The Wall Street Journal reports that Massachusetts state securities regulators have now filed an administrative complaint against CSFB, alleging that the firm mislead investors by allowing its investment banking division to 'exert undue influence on stock research'.
According to The Times, however, the firm has written a two-page letter to Matthew Nestor, the chief Massachusetts securities regulator, asking for the state to withdraw the criminal complaint and instead negotiate with the industry and regulators to agree a global settlement.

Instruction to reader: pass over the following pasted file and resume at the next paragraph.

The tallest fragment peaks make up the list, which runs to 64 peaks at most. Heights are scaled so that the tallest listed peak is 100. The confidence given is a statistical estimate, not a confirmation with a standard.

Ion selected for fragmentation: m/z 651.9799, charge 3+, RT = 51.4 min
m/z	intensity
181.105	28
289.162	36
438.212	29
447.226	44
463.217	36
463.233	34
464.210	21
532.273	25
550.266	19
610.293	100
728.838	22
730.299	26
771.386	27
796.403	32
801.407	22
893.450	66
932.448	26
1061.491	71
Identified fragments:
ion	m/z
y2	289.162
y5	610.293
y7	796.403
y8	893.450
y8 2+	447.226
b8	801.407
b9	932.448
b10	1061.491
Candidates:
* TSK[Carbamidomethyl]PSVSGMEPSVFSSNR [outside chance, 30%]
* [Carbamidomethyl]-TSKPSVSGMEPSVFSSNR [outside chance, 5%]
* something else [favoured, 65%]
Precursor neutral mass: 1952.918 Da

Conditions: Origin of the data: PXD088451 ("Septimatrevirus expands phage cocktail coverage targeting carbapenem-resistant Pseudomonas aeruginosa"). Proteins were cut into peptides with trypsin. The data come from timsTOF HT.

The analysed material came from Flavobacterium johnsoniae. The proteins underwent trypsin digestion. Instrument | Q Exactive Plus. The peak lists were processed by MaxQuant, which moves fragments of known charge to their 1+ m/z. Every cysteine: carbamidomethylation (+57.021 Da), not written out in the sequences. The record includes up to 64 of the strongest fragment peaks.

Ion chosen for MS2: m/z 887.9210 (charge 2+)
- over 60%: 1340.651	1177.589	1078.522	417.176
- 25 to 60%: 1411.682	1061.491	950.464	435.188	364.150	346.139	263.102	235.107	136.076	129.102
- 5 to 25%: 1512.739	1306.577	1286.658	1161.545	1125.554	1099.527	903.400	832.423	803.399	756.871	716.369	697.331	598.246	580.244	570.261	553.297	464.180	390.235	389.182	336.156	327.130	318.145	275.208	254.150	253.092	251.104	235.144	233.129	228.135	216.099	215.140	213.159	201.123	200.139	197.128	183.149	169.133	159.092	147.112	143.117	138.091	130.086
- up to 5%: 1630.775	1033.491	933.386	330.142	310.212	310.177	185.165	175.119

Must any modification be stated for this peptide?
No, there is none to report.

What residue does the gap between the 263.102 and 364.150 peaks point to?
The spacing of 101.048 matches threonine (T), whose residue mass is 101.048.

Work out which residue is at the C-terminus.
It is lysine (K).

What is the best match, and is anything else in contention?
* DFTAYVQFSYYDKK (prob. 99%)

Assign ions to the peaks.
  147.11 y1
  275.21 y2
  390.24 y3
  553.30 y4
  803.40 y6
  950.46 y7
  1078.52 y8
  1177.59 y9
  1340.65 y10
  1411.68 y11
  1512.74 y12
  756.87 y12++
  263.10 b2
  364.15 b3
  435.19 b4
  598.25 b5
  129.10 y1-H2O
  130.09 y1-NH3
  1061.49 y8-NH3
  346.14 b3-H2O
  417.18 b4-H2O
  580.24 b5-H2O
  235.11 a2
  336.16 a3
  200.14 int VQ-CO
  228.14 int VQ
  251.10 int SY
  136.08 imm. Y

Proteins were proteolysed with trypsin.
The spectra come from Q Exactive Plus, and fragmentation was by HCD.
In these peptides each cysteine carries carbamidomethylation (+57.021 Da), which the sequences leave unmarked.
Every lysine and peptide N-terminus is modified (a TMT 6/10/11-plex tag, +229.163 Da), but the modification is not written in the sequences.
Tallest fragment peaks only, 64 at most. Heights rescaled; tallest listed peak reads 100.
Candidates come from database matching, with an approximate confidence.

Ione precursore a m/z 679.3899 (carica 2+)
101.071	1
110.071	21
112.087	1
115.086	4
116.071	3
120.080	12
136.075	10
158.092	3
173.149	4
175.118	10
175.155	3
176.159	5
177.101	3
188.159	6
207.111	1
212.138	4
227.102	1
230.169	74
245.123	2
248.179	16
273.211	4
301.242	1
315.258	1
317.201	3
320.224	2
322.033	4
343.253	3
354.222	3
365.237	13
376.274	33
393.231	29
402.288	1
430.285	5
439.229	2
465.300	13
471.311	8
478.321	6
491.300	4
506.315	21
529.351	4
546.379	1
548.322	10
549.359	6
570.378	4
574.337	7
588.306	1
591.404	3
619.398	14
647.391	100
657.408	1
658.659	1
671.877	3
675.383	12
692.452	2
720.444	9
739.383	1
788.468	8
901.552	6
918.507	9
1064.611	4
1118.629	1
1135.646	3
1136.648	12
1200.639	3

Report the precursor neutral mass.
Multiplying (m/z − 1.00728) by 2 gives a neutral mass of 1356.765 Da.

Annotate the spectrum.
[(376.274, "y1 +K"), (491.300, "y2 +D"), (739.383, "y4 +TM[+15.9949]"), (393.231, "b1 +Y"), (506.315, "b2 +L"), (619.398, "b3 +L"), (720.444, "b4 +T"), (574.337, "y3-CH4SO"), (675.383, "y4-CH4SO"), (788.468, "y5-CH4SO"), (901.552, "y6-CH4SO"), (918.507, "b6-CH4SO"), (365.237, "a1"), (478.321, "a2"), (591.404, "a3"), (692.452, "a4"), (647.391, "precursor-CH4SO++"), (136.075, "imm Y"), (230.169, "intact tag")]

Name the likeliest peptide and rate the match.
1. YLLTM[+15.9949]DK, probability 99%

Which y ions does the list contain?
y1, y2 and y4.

On a more positive note, star IPO banker Frank Quattrone is not expected to be charged, although it is thought that he will be called as a witness in criminal proceedings.
In the meantime, John Mack, the CSFB CEO and co-head of Credit Suisse Group, has confirmed that the firm will remain an integral part of the group. He said: 'First Boston couldn't exist separately..... It could not stand alone.'
Mack also predicted that industry job cuts will continue well into next year, although he did say that he thought that the stock market is 'at the bottom, or very near the bottom.'